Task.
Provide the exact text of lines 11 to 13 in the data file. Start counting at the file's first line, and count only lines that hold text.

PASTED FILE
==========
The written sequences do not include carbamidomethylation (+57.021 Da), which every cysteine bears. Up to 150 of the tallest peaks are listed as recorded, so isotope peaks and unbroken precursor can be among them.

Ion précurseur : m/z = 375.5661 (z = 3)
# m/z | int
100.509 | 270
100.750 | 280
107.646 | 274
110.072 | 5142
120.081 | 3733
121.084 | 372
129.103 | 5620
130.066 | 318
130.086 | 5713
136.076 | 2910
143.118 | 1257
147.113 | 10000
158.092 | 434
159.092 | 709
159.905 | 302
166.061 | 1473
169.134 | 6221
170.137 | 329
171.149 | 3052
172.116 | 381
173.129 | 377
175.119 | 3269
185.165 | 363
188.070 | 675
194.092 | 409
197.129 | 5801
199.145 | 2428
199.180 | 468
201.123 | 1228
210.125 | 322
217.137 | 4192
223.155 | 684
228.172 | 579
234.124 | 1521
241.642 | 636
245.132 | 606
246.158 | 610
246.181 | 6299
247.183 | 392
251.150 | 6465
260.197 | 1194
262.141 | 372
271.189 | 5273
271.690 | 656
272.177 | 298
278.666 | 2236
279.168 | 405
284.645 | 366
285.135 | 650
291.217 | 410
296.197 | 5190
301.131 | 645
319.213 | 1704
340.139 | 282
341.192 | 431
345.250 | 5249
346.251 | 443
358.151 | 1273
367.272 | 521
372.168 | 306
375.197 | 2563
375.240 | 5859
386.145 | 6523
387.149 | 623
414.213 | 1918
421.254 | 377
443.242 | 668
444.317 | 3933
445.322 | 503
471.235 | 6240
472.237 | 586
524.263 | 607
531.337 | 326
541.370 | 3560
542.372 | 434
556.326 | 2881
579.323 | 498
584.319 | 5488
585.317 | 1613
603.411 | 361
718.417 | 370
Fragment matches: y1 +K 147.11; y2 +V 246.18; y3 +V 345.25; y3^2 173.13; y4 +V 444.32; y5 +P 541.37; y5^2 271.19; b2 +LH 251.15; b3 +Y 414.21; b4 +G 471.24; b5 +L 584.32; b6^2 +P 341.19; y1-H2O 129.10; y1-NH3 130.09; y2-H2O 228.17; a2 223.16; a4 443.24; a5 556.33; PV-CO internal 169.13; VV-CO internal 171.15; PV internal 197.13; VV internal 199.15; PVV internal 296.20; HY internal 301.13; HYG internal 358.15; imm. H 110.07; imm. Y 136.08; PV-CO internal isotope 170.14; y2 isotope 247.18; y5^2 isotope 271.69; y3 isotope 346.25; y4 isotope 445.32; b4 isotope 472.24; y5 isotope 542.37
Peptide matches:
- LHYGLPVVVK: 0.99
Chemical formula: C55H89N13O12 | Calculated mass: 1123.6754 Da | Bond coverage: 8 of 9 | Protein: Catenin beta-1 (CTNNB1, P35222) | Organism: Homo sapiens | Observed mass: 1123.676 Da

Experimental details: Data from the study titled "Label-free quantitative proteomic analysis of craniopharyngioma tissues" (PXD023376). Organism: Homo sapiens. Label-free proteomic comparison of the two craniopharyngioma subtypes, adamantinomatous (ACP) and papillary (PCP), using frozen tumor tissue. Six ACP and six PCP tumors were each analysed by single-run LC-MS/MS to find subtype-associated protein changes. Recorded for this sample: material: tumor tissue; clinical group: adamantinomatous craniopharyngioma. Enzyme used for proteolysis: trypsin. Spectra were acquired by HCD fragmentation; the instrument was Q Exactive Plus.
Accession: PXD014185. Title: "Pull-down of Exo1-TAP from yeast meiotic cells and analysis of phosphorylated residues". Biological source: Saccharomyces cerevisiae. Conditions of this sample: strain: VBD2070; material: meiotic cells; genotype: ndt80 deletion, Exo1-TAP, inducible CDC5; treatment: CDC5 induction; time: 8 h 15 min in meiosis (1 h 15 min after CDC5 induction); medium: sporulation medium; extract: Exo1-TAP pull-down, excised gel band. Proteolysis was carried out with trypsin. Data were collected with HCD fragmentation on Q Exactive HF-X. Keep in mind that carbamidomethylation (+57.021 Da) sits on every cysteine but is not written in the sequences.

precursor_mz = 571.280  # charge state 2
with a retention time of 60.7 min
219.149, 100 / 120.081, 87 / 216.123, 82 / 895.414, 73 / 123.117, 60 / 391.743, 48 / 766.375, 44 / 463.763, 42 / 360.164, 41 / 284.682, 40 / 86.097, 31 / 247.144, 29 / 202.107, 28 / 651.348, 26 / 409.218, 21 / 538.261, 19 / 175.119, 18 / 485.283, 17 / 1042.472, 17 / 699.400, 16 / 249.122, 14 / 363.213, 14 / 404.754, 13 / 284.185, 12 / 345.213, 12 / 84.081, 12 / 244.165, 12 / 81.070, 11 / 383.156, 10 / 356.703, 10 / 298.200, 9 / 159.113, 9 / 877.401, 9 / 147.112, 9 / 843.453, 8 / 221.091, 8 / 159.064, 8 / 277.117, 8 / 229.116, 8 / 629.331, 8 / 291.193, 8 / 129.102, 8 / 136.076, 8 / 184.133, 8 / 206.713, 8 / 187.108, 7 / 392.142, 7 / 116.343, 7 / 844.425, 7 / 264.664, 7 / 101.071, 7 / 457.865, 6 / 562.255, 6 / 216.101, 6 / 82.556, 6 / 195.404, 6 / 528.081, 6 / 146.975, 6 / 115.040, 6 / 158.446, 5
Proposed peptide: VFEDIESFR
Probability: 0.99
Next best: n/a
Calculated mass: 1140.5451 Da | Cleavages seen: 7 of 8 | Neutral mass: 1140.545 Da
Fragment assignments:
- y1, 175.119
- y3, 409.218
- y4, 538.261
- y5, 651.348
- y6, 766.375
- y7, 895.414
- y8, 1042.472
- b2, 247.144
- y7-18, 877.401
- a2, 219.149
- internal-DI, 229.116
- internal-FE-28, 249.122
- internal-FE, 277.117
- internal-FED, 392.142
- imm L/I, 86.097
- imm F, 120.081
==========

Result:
130.066 | 318
130.086 | 5713
136.076 | 2910